2015 Republican Debate Results: Full Recap and Highlights From CNBC Debate
Republican presidential hopefuls gathered onstage at the University of Colorado Boulder on Wednesday for a two-hour-long debate hosted by CNBC. Like the previous Republican showdown hosted by CNN on Sept. 17, the evening was divided into two debates based on where candidates ranked in polls. Dubbed "Your Money, Your Vote," Wednesday's debate focused on the economy above all else.
The pre-debate debate: The first of Wednesday's debates began at 6 p.m. Eastern and featured Pennsylvania Sen. Rick Santorum, Louisiana Gov. Bobby Jindal, former New York Gov. George Pataki and South Carolina Sen. Lindsey Graham.
The debate kicked into high gear right off the bat as CNBC chief Washington correspondent and debate moderator John Harwood asked the candidates to explain why their experience inside the political system made them more qualified to lead the American people than an outsider.
Though the candidates largely side-stepped the question, and Jindal and Pataki traded jabs over their respective efforts to shrink the size of the government, Pataki was ready to argue the opposition. "We need an outsider to run our party and to win the next election," Pataki said. "Washington has become a corrupt insider game. Everybody talks about how they're going to change the taxes, grow the economy — nothing seems to change."
"But I understand to change Washington, you have to understand government as well," Pataki added. "You can't just be an outsider, you can't just be someone who throws stones at Washington. You have to be someone who can actually bring people together across party lines."
The main debate: The GOP's top 10 polling candidates took the stage just after 8 p.m. Eastern: real estate mogul Donald Trump, retired neurosurgeon Ben Carson, Florida Sen. Marco Rubio, former Florida Gov. Jeb Bush, former Hewlett-Packard CEO Carly Fiorina, Texas Sen. Ted Cruz, former Arkansas Gov. Mike Huckabee, New Jersey Gov. Chris Christie, Ohio Gov. John Kasich and Kentucky Sen. Rand Paul.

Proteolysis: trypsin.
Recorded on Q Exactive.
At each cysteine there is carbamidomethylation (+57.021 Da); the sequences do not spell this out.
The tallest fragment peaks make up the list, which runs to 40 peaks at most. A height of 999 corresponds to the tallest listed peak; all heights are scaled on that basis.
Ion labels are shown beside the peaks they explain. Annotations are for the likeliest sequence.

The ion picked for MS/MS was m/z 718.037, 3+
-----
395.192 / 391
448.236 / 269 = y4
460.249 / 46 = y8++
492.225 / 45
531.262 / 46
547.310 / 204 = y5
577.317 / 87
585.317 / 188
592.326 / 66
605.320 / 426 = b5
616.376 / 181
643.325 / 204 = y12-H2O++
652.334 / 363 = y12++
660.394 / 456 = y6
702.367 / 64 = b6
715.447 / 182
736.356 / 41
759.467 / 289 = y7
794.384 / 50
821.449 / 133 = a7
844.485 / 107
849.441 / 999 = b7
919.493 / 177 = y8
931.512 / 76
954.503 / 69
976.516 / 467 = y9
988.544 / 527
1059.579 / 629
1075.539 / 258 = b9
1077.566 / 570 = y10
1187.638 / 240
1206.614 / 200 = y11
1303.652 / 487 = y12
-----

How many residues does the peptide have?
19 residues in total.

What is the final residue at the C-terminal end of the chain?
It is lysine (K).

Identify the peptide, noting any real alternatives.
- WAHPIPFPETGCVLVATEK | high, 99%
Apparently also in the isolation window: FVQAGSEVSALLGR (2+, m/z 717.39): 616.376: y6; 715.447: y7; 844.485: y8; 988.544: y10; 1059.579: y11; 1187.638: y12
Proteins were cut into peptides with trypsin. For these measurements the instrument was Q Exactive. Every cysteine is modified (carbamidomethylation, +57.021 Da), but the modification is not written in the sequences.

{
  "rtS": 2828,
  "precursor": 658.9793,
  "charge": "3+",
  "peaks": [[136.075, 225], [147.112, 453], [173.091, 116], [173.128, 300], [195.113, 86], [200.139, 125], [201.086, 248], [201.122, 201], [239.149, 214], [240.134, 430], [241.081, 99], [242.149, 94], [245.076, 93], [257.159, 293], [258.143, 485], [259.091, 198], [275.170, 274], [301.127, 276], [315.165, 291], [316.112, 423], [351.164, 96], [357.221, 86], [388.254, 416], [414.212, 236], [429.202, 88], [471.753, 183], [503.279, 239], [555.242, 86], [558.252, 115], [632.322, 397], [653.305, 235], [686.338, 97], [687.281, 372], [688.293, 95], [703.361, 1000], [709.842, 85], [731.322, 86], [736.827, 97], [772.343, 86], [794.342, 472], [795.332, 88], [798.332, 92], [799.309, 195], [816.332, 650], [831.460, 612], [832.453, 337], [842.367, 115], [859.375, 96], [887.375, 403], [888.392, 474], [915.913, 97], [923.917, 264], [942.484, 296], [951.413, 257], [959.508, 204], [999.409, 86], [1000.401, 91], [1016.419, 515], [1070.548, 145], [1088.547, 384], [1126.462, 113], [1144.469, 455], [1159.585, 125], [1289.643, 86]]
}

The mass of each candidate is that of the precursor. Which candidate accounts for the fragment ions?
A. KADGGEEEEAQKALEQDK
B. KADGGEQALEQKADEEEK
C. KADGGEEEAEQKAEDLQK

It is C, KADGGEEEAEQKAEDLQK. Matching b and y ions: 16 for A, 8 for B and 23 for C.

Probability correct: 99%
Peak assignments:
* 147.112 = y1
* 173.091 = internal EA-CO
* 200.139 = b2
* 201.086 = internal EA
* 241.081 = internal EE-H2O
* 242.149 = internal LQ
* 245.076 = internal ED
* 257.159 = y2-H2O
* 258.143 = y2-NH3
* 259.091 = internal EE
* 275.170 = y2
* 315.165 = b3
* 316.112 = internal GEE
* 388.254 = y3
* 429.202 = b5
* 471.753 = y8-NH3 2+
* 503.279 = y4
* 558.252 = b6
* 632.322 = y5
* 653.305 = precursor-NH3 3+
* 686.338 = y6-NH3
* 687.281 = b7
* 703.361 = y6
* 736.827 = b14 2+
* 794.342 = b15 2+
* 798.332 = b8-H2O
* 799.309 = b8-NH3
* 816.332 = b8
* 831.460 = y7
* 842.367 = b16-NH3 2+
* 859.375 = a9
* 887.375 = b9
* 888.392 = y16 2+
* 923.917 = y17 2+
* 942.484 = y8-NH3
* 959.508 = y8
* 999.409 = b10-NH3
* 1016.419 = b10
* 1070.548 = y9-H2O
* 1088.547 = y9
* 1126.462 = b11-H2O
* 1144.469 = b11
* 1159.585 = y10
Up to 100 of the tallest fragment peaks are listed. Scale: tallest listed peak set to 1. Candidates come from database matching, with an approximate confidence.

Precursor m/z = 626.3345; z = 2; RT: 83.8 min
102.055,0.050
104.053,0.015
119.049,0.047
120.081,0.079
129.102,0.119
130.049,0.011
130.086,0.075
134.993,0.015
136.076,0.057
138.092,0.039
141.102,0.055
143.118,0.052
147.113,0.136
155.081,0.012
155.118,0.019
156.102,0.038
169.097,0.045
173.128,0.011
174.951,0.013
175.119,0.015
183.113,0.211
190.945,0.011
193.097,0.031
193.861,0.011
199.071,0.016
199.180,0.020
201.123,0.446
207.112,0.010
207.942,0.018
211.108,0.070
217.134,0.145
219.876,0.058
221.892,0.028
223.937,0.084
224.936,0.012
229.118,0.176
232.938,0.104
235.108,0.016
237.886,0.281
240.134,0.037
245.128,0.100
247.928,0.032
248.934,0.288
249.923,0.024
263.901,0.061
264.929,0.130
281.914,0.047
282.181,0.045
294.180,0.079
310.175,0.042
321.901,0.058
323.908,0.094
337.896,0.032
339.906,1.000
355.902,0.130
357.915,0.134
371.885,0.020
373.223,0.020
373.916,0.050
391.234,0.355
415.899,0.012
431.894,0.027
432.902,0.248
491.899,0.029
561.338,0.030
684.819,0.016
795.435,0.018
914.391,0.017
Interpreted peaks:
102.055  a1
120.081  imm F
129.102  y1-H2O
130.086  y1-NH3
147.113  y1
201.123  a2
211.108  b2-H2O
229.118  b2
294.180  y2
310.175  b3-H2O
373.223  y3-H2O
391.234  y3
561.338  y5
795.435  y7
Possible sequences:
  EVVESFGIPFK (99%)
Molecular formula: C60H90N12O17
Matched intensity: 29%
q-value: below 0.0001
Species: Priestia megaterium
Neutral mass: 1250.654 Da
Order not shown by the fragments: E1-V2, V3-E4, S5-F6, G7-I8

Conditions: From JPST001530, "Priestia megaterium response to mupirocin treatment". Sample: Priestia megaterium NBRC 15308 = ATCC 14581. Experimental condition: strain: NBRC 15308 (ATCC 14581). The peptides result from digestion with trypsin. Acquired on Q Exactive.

Ahead of Wednesday's debate, Carson was leading the pack nationwide, beating out Trump, the party's long-time front-runner, according to a poll published Tuesday by the New York Times and CBS News. Among Republican primary voters, 26% said they'd choose Carson. Trump came second, polling at 22%.
We'll be updating this story with highlights from the CNBC Republican debate as it's going on.
Despite the latest polling figures showing Carson pulling ahead, Trump won the majority of CNBC viewers' favor ahead of the debate, according to a network survey.
Much like a job interview, CNBC's anchors got the debate rolling by asking the candidates to share their biggest weaknesses. The only candidate who sort of answered the question, and didn't simply state their platform, was Trump. "I trust people too much," Trump said. "I'm too trusting. When they let me down, if they let me down, I never forgive."
Christie, on the other hand, spun the question as an opportunity to attack the opposing party. "I don't see a lot of weakness on the stage," Christie said. "Where I see the weakness in those three people that are left on the Democratic stage, you know, I see a socialist, an isolationist, and a pessimist. And for the sake of me, I can't figure out which one is which."
Things got heated when CNBC anchor Becky Quick challenged Carson about his tax reform policy, alleging the plan was unworkable. Without spelling out how, Carson held his ground and claimed that once all the numbers were made public, the plan would "work nicely."
Early shots were fired when, in response to questions about Trump and Carson's tax plans, Kasich went on the attack. "Folks, we gotta wake up," Kasich said. "We cannot elect somebody who doesn't know how to do the job."
Not one to let attacks go unanswered, Trump struck back by arguing that Kasich was on the offense because his poll numbers had "tanked."
See the full moment here, via YouTube:
Pivoting to touch on the size of the U.S. government and the balance of power, Fiorina argued for simplification. "The student loan problem has been created by government," she said. "Big and powerful use big and powerful government to their advantage. It's why you see Walgreens buying Rite Aid and it's why you see the pharmaceuticals coming together."
She argued for simplifying and reducing the government to level the playing field between the "powerful and the powerless."